But there were still plenty of questions left unanswered about how this technology could be adapted for Mountain View. City staff suggested a second, $850,000 study to determine how this transit system could be planned out according to Mountain View's geography and land use. This step would map out routes and determine what kind of infrastructure and right-of-way would be needed to build it.

At best, the system would be built on an elevated guideway, meaning the city would only need small slivers of land to build the track foundation, said Dawn Cameron, assistant public works director. But in certain areas, it may make more sense to build the transit system at grade along city streets, or along the city's future reversible bus lanes on Shoreline Boulevard. If the project is canceled, then the city could repurpose the land to build something else, such as bike lanes, she suggested.

The biggest stumbling block for the city is the project's potential cost, which remains unclear. Councilwoman Margaret Abe-Koga said she had the sense the project cost could range from $500 million to $1 billion to build. As a cautionary tale, she pointed to the prolonged $2 billion effort to extend BART to San Jose, and she suggested the automated guideway project should be tabled for a year at least.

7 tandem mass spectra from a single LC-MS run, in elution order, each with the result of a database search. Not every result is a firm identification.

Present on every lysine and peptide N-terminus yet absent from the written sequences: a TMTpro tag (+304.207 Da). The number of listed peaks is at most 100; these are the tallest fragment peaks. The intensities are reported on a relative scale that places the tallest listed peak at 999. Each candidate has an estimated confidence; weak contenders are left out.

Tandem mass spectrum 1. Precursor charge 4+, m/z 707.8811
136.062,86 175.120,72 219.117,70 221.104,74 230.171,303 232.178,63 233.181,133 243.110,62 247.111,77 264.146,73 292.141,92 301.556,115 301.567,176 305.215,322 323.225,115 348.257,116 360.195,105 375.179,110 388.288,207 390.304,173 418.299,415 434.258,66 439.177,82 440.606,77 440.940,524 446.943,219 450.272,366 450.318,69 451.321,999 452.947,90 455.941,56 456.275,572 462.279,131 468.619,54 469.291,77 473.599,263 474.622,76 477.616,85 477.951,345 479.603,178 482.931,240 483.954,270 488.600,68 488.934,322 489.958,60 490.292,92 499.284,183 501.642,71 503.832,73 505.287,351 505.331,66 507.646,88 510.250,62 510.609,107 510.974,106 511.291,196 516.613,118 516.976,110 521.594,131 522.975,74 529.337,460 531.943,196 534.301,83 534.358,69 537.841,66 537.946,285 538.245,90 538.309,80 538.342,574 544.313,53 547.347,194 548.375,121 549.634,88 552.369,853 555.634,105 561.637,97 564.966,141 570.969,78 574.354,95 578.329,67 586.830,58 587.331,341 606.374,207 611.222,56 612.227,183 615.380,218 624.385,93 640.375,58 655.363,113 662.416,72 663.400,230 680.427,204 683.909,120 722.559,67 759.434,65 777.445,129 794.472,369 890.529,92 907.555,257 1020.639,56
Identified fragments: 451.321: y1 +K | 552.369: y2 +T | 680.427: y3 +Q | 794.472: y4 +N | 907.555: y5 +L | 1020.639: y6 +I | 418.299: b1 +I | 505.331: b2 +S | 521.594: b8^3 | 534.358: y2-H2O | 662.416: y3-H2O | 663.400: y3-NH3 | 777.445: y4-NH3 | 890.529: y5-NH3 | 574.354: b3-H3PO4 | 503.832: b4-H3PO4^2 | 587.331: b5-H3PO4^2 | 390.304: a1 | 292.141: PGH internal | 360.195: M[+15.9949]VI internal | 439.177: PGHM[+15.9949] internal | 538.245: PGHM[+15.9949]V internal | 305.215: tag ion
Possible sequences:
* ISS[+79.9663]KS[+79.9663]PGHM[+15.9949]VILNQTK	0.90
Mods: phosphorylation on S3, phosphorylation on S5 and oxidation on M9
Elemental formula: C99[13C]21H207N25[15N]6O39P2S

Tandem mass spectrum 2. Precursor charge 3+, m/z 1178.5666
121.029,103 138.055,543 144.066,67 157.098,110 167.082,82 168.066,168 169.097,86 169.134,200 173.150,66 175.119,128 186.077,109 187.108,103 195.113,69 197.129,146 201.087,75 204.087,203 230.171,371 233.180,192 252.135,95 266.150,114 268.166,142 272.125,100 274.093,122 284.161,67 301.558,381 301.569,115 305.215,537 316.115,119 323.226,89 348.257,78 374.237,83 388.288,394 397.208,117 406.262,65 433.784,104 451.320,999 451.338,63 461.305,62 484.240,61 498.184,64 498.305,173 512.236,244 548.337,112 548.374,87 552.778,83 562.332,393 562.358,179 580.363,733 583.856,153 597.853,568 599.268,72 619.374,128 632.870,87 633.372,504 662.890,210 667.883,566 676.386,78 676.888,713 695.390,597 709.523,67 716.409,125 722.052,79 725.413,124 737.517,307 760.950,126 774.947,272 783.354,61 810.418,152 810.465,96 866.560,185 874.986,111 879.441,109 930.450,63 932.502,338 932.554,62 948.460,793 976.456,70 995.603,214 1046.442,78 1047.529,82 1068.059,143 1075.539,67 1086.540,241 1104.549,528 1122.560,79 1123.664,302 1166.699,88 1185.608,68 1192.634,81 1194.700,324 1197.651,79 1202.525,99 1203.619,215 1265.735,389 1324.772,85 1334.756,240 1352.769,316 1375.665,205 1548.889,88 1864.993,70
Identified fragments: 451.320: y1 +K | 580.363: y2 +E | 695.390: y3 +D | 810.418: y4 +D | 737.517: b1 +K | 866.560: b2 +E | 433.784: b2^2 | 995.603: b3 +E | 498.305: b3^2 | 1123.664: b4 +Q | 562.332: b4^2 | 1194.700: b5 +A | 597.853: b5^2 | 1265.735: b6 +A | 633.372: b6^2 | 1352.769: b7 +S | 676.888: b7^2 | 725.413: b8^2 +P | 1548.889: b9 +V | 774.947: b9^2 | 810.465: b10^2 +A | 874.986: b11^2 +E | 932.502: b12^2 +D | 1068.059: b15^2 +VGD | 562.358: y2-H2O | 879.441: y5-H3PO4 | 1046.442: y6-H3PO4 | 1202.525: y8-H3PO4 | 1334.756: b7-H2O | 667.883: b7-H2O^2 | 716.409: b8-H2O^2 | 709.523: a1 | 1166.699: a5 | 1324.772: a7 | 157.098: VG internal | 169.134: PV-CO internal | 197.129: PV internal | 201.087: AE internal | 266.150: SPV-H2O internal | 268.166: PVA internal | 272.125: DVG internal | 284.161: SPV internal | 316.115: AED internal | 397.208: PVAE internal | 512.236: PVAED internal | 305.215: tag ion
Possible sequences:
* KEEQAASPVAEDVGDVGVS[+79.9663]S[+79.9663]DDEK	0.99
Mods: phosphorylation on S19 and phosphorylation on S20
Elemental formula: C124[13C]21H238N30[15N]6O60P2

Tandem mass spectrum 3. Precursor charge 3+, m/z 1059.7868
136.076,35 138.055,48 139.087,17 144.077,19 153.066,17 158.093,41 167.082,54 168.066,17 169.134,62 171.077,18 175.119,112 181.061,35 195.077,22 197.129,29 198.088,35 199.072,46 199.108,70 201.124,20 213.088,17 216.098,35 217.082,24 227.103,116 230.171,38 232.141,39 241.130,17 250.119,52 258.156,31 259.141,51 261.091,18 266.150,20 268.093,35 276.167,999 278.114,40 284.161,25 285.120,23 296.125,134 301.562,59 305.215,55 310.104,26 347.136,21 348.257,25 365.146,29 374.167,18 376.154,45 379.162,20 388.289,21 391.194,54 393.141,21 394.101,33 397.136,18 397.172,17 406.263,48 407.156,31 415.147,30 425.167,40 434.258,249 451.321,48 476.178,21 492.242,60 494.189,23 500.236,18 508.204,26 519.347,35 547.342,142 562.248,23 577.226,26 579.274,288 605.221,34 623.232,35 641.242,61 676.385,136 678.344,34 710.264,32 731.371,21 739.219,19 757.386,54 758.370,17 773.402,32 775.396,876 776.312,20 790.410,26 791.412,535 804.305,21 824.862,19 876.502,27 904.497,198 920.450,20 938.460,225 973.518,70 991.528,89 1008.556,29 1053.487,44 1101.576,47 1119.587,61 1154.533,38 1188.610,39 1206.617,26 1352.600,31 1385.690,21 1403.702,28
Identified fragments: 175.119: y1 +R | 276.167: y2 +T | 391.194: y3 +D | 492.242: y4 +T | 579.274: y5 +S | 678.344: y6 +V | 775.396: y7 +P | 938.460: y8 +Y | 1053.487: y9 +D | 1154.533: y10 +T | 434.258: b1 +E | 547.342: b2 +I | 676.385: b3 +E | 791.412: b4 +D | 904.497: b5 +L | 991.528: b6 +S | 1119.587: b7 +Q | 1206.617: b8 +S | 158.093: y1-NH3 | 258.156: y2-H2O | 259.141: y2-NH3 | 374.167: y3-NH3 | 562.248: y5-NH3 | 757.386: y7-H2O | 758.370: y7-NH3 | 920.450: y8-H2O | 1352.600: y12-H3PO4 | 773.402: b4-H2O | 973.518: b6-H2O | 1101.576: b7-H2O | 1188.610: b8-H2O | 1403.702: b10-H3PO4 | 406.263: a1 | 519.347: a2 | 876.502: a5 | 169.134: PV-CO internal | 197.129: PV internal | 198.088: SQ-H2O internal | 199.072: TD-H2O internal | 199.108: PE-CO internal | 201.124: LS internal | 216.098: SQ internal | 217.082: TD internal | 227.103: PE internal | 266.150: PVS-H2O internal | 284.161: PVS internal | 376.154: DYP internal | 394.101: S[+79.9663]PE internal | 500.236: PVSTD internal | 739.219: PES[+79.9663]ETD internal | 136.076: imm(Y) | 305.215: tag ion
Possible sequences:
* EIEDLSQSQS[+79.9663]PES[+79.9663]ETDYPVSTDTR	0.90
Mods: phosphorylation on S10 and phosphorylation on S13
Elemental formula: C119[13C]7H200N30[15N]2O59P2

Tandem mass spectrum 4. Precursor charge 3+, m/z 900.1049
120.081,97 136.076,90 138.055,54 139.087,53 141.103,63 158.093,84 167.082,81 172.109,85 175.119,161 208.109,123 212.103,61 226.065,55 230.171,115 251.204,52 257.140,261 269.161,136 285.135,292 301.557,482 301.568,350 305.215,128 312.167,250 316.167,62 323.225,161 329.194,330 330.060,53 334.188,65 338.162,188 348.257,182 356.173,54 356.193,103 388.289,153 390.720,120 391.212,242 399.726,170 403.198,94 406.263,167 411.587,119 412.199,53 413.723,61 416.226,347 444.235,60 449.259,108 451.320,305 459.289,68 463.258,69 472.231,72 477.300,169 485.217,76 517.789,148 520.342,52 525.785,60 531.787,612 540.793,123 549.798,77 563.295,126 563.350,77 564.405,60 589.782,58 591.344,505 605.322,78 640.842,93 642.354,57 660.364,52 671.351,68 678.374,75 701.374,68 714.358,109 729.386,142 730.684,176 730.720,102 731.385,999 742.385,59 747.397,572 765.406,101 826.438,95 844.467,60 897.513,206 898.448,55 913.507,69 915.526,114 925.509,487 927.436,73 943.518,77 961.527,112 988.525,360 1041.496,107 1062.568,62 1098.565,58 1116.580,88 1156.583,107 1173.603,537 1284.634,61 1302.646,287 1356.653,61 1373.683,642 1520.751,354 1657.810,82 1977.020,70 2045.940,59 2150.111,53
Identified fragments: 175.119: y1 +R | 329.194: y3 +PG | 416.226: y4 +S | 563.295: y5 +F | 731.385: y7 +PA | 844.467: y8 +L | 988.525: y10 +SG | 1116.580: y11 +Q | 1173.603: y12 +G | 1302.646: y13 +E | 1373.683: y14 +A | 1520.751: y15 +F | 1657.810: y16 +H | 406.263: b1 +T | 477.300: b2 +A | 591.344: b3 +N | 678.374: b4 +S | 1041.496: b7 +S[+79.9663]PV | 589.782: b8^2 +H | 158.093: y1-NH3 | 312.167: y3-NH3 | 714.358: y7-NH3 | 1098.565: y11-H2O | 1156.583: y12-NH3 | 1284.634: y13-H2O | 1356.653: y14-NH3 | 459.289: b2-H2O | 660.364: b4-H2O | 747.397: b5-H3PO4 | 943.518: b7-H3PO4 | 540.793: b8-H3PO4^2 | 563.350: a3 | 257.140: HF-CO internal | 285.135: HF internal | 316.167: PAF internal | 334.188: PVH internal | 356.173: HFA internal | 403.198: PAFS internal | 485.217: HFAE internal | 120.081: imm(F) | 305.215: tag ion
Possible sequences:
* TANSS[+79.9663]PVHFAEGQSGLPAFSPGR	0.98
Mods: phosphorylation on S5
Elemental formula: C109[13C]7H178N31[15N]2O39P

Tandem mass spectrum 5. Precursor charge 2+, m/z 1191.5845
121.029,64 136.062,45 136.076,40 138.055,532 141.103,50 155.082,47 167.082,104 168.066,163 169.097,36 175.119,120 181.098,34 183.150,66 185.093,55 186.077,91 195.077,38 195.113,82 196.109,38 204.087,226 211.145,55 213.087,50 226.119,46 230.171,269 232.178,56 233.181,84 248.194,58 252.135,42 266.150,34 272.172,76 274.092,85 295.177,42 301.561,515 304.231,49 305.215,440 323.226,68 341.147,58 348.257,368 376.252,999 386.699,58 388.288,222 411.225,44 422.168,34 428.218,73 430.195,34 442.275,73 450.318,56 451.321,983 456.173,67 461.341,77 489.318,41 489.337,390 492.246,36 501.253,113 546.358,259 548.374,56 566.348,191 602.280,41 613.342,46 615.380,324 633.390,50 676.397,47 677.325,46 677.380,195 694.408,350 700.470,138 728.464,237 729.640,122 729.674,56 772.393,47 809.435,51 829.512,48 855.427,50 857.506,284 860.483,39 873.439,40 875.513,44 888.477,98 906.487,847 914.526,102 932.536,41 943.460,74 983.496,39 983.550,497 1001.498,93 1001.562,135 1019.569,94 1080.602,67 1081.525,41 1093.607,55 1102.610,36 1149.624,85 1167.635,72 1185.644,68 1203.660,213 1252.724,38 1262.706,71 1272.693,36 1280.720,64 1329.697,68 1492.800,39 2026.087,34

"I'm questioning the feasibility of being able to fund this," she said. "Honestly, I didn't get the sense that we're going to get $500 million on this."

Cameron agreed that the funding remained an open question, but she said that was one point that this new phase of study hoped to answer. The study would also track the development of newer technologies, and how they could be adapted for Mountain View, she said.

"We don't have any firm answers on how to raise $500 million to $1 billion," she said. "But when you define a project, then you create the opportunity to find that funding."

In fact, the project price depends largely on the scope specified in the second study, said project manager Jim Lightbody. He estimated the cost of an elevated track would be somewhere in the area of $70 million to $80 million per mile. He pointed out that a route between downtown and North Bayshore, where Google has its headquarters, would be only be 2 or 3 miles long.

The transit line idea was emphatically supported by Councilman John McAlister, who made the motion to approve the second study.

"If you say no, then we'll never have the answers," he said. "Next to housing, transportation is constantly brought up as the concern that we're constantly hearing."

Less enthusiastic but still supportive were council members Chris Clark, Alison Hicks and Ellen Kamei. Clark noted that federal funding was extremely unlikely under the current administration, but that could change in the years ahead so it would be useful to have the city's transit project ready to go.

Margaret Abe-Koga, Matichak and Lucas Ramirez voted against the study.

Mountain View is getting some significant help to pay for the $850,000 study. In a letter sent to the city, Google offered $250,000 to help pay the cost. In addition, the North Bayshore Transportation Management Association, a consortium of tech employers in the area north of Highway 101, agreed to kick in $100,000.